(Feb. 28, 2011)--The UTSA Department of English and the College of Liberal and Fine Arts will present author Walter Mignolo for two lectures in the Brackenridge Distinguished Visiting Lecture Series March 1-2 at the UTSA Main Campus. Both lectures are free and open to the public.
Mignolo is the William H. Wannamaker Professor of Literature at Duke University and director of the Center for Global Studies and the Humanities, a research unit within the John Hope Franklin Center for International and Interdisciplinary Studies. He also holds joint appointments in cultural anthropology and romance studies. Before his time at Duke, Mignolo taught at the Universities of Toulouse in Indiana and Michigan.
Mignolo has published extensively on semiotics and literary theory. His research centers on various aspects of the modern/colonial world including concepts such as global coloniality, the geopolitics of knowledge, trans-modernity, border thinking and di/pluriversalities.
His recent publications include: "The Idea of Latin America" (2005), "Writing Without Words: Alternative Literacies in Mesoamerica and the Andes," co-edited with Elizabeth H. Boone (1994) and "The Darker Side of the Renaissance: Literacy, Territoriality, Colonization" (1995), which won the Katherine Singer Kovacs prize from the Modern Languages Association.
He also wrote "Local Histories/Global Designs: Coloniality, Subaltern Knowledges and Border Thinking" (1999) and is editor of "Capitalismo y geopolitica del conocimiento: El eurocentrismo y la filosofia de la liberacion en el debate intelectual contemporananeo" (2000) and "The Americas: Loci of Enunciations and Imaginary Constructions" (1994-1995). His current interests include colonial expansion and nation building at the end of the 19th and beginning of the 20th centuries.
Mignolo co-edits the web dossier Worlds and Knowledges Otherwise. He is the academic director of Duke in the Andes, an interdisciplinary program in Latin American and Andean studies in Quito, Ecuador, at Pontificia Universidad Catolica del Ecuador and the Universidad Politecnica Salesiana.
He received his Ph.D. from the Ecole des Hautes Etudes, Paris, and his bachelor's degree in philosophy and literature from the Universidad de Cordoba in Spain.
Supported by the George W. Brackenridge Foundation, the UTSA Brackenridge Distinguished Visiting Lecture Series is co-sponsored by the Department of English, Department of Anthropology and the College of Liberal and Fine Arts.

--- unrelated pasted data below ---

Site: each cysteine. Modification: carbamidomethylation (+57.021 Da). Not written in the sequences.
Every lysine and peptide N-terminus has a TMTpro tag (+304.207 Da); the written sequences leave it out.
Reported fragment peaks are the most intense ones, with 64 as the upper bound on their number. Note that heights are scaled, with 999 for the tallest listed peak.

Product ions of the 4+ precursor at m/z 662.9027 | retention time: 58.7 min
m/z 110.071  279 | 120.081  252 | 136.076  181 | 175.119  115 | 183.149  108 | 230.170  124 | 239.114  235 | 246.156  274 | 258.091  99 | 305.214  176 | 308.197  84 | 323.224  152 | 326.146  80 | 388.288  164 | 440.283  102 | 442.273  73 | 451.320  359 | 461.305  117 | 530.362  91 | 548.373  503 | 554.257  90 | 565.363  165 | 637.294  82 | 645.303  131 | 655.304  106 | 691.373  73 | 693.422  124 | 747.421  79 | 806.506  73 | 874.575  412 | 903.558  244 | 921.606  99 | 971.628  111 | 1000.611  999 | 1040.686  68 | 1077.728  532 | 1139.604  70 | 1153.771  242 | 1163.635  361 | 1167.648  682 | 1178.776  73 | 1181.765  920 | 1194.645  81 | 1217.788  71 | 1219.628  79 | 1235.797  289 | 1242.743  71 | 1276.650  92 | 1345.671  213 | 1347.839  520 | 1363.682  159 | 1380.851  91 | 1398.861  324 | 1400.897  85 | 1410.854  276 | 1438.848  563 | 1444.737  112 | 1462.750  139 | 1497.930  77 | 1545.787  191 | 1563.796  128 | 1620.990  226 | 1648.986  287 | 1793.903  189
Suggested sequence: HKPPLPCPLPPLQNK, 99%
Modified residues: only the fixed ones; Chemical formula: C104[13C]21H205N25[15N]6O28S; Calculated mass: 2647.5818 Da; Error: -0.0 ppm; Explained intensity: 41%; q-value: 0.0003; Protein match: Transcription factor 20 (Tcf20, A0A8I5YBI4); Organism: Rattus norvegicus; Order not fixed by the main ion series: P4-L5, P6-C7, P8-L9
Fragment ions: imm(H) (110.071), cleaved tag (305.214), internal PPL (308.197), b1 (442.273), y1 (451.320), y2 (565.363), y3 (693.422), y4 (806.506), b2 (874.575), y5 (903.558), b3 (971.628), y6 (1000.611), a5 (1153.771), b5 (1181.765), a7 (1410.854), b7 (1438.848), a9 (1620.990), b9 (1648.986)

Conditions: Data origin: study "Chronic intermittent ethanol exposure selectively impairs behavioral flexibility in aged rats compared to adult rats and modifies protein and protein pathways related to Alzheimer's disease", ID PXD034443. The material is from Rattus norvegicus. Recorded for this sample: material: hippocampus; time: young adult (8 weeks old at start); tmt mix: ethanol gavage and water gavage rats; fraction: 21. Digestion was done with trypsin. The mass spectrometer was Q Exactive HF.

All UTSA faculty, staff and students are invited to attend open forums featuring finalist candidates for the dean of the UTSA College of Sciences.
Various Locations, Main Campus
UTSA is an early voting site for the statewide General Election.
H-E-B Student Union Bexar Room (HSU 1.102), Main Campus
The UTSA Office of the President and the UTSA College of Public Policy present a discussion on San Antonio’s charter amendments. Event will be livestreamed to UTSA Main Campus, Travis Room – HSU 2.202
Buena Vista Street Building Aula Canaria (BVB 1.328), Downtown Campus
More than 75 local, state and national graduate and professional schools will showcase their programs at the Main Campus. It's free and open to the public. Interested attendees are encouraged to register for the event in advance.
Sombrilla Plaza, Main Campus
UTSA Associate Professor of Anthropology Jill Fleuriet will moderate a neutral dialogue on what is and what is not protected as free speech, what constitutes hate speech and a university's role in supporting free speech on their respective campus.
Student Union Retama Auditorium (SU 2.02.02), Main Campus
Hosted by the UTSA Office of Information Technology Student Innovation Coalition, Tech Talk is a forum for students to share thoughts about technology on campus with IT professionals and learn about products and services available to help them succeed.
Student Union Denman Room (SU 2.01.28), Main Campus
UTSA Libraries will host Claudia García-Louis, assistant professor, at the Downtown Library for her presentation AfroLatinxs: Navigating Blackness and Latinidad in the Age of Trump, as part of the popular Pizza and Research series.
Buena Vista Street Building Downtown Library (BVB 2.314), Downtown Campus
Celebrate the 200th anniversary of Mary Shelley's "Frankenstein" with a viewing of the 1931 film adaptation. A discussion on the impact and evolution of the novel will introduce the film, led by English, Music and Medical Humanities faculty.
John Peace Library North Commons, 2nd Floor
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